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2013/2014  BA-IMK_VFGC  Globalization of cultures: theories and practices

English Title
Globalization of cultures: theories and practices

Course information

Language English
Exam ECTS 7.5 ECTS
Type Elective
Level Bachelor
Duration One Semester
Course period Autumn
Monday 11:40 to 14:15, week 36-41, 43-46.
Time Table Please see course schedule at e-Campus
Max. participants 90
Study board
Study Board for BA in Intercultural Marketing Communication
Course coordinator
  • Sine Nørholm Just - Department of Business and Politics (DBP)
Main academic disciplines
  • Globalization, International Business, markets and studies
  • Communication
Last updated on 18-02-2013
Learning objectives
The student must demonstrate ability to:
  • Select and analyze an empirical case that involves an issue of cultural globalization
  • Formulate a relevant research question
  • Select and explain relevant theories
  • Perform an empirical analysis by applying theoretical models and concepts to the empirical case
  • Discuss analytical findings
  • Discuss the appropriateness of the selected theories in relation to the case
  • Reflect upon the relevance of the research question, the case, the theories, and the analysis to general issues of globalization of cultures
  • Communicate results in a scientifically valid manner, including:
  • proper and consistent use of academic language
  • coherent and well-argued presentation of all parts of the assignment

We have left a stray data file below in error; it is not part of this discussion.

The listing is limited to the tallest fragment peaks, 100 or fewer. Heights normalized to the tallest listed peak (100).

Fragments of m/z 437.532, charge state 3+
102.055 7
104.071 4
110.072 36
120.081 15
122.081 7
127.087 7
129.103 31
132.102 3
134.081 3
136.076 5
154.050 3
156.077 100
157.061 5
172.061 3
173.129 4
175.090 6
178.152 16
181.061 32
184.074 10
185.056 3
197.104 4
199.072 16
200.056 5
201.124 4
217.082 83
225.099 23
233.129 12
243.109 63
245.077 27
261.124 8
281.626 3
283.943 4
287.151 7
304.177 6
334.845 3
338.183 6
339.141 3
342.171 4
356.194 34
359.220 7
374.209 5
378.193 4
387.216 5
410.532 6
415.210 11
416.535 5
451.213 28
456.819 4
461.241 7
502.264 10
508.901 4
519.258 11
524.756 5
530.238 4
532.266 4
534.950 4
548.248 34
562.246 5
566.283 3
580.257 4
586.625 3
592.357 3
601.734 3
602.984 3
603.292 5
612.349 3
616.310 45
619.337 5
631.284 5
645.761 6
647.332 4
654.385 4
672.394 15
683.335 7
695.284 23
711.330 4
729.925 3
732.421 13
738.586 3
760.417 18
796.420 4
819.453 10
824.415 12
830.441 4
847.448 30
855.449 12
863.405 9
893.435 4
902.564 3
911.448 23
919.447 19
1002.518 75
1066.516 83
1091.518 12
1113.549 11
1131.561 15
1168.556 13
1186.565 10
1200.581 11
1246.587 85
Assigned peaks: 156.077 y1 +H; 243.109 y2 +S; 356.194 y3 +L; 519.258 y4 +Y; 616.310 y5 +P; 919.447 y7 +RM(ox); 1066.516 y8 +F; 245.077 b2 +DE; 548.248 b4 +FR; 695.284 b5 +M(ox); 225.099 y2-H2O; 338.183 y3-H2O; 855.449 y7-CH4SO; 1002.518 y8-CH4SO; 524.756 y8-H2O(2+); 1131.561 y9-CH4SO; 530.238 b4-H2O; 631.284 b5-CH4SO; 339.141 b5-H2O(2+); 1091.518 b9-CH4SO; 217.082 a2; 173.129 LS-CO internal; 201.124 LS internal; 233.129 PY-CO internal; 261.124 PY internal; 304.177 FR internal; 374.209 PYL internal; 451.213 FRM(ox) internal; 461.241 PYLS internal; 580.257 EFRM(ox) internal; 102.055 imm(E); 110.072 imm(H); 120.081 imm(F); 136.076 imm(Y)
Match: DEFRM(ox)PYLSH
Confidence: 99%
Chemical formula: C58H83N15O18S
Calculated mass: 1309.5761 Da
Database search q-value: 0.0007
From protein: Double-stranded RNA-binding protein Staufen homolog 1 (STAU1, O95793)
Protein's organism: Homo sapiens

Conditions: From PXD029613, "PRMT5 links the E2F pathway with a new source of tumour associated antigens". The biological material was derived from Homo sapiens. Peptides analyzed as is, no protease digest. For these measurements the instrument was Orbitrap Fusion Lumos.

• correct and comprehensive use of references
Individual written assignment on the basis of a self-selected case:
Examination form Home assignment - written product
Individual or group exam Individual
Size of written product Max. 15 pages
Assignment type Written assignment
Duration Written product to be submitted on specified date and time.
Grading scale 7-step scale
Examiner(s) One internal examiner
Exam period December/January, Size: maximum 15 pages
Make-up exam/re-exam
Same examination form as the ordinary exam
Course content and structure
Starting from a general understanding of what globalization is and how it has been theorized, the course focuses on cultural globalization and addresses such issues and theoretical concepts as glocalization, cosmopolitanism, hybridity, liquidity, networks, and oecumenics. The course places equal emphasis on theoretical explanations and empirical tendencies of globalization, wherefore conceptual discussion is always accompanied by analytical application.
Teaching methods
The course combines theory-driven lectures and case-based workshops, thus reflecting the equal emphasis on theoretical explanations and empirical practices of cultural globalization.
Student workload
Teaching 26 hours
Preparation 72 hours
Assignments 50 hours
Exam 77 hours
Expected literature
[The following list is indicative and may be subject to change]
Bauman, Z. (1998): Globalization. The Human Consequences. Cambridge: Polity Press.
Beck, U. (2002): The Terrorist Threat. World Risk Society Revisited. In: Theory, Culture & Society, vol. 19, no. 4, pp. 39-55.
Bhabha, H. K. (1994): The Location of Culture. London: Routledge.
Featherstone, M. (1995): Undoing Culture. London: Sage.
Giddens, A. (2003): Runaway World. How Globalisation is Reshaping Our Lives. New York: Routledge.
Hannerz, U. (2004): The Global Ecumene. In: Lechner, F. J. & Boli, J. (eds.), The Globalization reader, 2nd ed., pp. 109-119. Malden/Oxford/Carlton: Blackwell Publishing.
Held, D. (2002): Cosmopolitanism: Ideas, Realities and Deficits. In: Held, D. & McGrew, A. (eds.): Governing Globalization. Power, Authority and Global Governance, p. 305-324. Cambridge: Polity. 
Martell, L. (2007): The Third Wave in Globalization Theory. In: International Studies Review, vol. 9, pp. 173-196.
Robertson, R. (1995): Glocalization: Time-Space and Homogeneity-Heterogenity. In: Featherstone, M., Lash, S. & Robertson, R. (eds.), Global Modernities, pp. 25-44. London: Sage
Safranski, R. (2006): How Much Globalization Can We Bear? Malden/Oxford/Carlton: Blackwell Publishing. 
Tomlinson, J. (1999): Globalization and Culture. Cambridge: Polity Press.
Last updated on 18-02-2013